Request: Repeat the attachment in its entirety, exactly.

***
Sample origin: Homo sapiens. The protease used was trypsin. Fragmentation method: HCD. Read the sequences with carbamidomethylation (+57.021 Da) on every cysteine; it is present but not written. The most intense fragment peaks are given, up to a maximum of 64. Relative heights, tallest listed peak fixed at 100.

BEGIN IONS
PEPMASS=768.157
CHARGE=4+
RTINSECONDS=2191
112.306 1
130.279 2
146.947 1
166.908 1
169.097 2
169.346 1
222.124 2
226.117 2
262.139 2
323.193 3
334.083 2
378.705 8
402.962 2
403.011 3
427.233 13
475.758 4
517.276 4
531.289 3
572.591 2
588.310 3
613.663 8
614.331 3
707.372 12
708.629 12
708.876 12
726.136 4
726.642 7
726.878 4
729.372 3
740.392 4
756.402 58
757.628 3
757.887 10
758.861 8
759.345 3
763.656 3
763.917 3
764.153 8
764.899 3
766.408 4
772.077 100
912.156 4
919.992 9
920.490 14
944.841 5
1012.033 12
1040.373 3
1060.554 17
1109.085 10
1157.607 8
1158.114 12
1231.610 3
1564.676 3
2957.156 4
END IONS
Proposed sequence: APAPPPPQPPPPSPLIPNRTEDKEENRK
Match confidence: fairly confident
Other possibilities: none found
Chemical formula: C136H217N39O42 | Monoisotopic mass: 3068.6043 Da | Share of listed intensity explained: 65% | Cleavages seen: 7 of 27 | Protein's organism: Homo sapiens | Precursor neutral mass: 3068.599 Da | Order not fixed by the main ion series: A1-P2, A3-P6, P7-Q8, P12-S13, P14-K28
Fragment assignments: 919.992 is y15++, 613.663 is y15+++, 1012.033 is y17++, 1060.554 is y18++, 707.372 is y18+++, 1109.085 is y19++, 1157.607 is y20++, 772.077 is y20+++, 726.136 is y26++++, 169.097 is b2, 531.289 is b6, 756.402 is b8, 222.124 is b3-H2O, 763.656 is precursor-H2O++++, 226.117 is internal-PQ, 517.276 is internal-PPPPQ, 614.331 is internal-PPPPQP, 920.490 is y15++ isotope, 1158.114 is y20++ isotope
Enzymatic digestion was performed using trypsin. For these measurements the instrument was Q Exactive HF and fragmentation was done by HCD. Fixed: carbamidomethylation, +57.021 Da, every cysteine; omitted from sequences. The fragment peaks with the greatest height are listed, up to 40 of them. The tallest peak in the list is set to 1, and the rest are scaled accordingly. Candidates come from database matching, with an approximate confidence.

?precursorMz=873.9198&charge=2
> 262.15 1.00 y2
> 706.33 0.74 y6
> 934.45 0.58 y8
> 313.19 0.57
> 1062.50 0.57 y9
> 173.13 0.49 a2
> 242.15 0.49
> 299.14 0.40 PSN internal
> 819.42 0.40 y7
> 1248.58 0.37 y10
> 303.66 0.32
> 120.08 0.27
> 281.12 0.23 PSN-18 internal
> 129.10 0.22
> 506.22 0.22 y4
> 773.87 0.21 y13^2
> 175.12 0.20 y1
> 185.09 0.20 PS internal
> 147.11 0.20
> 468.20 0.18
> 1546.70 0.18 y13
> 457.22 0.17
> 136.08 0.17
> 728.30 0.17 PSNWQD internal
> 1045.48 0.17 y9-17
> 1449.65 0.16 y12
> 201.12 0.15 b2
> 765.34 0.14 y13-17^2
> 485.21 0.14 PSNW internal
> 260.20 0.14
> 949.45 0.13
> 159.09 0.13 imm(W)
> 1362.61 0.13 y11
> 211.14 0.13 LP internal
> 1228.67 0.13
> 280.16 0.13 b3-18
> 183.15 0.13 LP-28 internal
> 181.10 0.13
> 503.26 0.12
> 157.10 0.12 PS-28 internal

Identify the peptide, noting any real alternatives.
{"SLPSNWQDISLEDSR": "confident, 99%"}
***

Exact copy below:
Sample origin: Homo sapiens. The protease used was trypsin. Fragmentation method: HCD. Read the sequences with carbamidomethylation (+57.021 Da) on every cysteine; it is present but not written. The most intense fragment peaks are given, up to a maximum of 64. Relative heights, tallest listed peak fixed at 100.

BEGIN IONS
PEPMASS=768.157
CHARGE=4+
RTINSECONDS=2191
112.306 1
130.279 2
146.947 1
166.908 1
169.097 2
169.346 1
222.124 2
226.117 2
262.139 2
323.193 3
334.083 2
378.705 8
402.962 2
403.011 3
427.233 13
475.758 4
517.276 4
531.289 3
572.591 2
588.310 3
613.663 8
614.331 3
707.372 12
708.629 12
708.876 12
726.136 4
726.642 7
726.878 4
729.372 3
740.392 4
756.402 58
757.628 3
757.887 10
758.861 8
759.345 3
763.656 3
763.917 3
764.153 8
764.899 3
766.408 4
772.077 100
912.156 4
919.992 9
920.490 14
944.841 5
1012.033 12
1040.373 3
1060.554 17
1109.085 10
1157.607 8
1158.114 12
1231.610 3
1564.676 3
2957.156 4
END IONS
Proposed sequence: APAPPPPQPPPPSPLIPNRTEDKEENRK
Match confidence: fairly confident
Other possibilities: none found
Chemical formula: C136H217N39O42 | Monoisotopic mass: 3068.6043 Da | Share of listed intensity explained: 65% | Cleavages seen: 7 of 27 | Protein's organism: Homo sapiens | Precursor neutral mass: 3068.599 Da | Order not fixed by the main ion series: A1-P2, A3-P6, P7-Q8, P12-S13, P14-K28
Fragment assignments: 919.992 is y15++, 613.663 is y15+++, 1012.033 is y17++, 1060.554 is y18++, 707.372 is y18+++, 1109.085 is y19++, 1157.607 is y20++, 772.077 is y20+++, 726.136 is y26++++, 169.097 is b2, 531.289 is b6, 756.402 is b8, 222.124 is b3-H2O, 763.656 is precursor-H2O++++, 226.117 is internal-PQ, 517.276 is internal-PPPPQ, 614.331 is internal-PPPPQP, 920.490 is y15++ isotope, 1158.114 is y20++ isotope
Enzymatic digestion was performed using trypsin. For these measurements the instrument was Q Exactive HF and fragmentation was done by HCD. Fixed: carbamidomethylation, +57.021 Da, every cysteine; omitted from sequences. The fragment peaks with the greatest height are listed, up to 40 of them. The tallest peak in the list is set to 1, and the rest are scaled accordingly. Candidates come from database matching, with an approximate confidence.

?precursorMz=873.9198&charge=2
> 262.15 1.00 y2
> 706.33 0.74 y6
> 934.45 0.58 y8
> 313.19 0.57
> 1062.50 0.57 y9
> 173.13 0.49 a2
> 242.15 0.49
> 299.14 0.40 PSN internal
> 819.42 0.40 y7
> 1248.58 0.37 y10
> 303.66 0.32
> 120.08 0.27
> 281.12 0.23 PSN-18 internal
> 129.10 0.22
> 506.22 0.22 y4
> 773.87 0.21 y13^2
> 175.12 0.20 y1
> 185.09 0.20 PS internal
> 147.11 0.20
> 468.20 0.18
> 1546.70 0.18 y13
> 457.22 0.17
> 136.08 0.17
> 728.30 0.17 PSNWQD internal
> 1045.48 0.17 y9-17
> 1449.65 0.16 y12
> 201.12 0.15 b2
> 765.34 0.14 y13-17^2
> 485.21 0.14 PSNW internal
> 260.20 0.14
> 949.45 0.13
> 159.09 0.13 imm(W)
> 1362.61 0.13 y11
> 211.14 0.13 LP internal
> 1228.67 0.13
> 280.16 0.13 b3-18
> 183.15 0.13 LP-28 internal
> 181.10 0.13
> 503.26 0.12
> 157.10 0.12 PS-28 internal

Identify the peptide, noting any real alternatives.
{"SLPSNWQDISLEDSR": "confident, 99%"}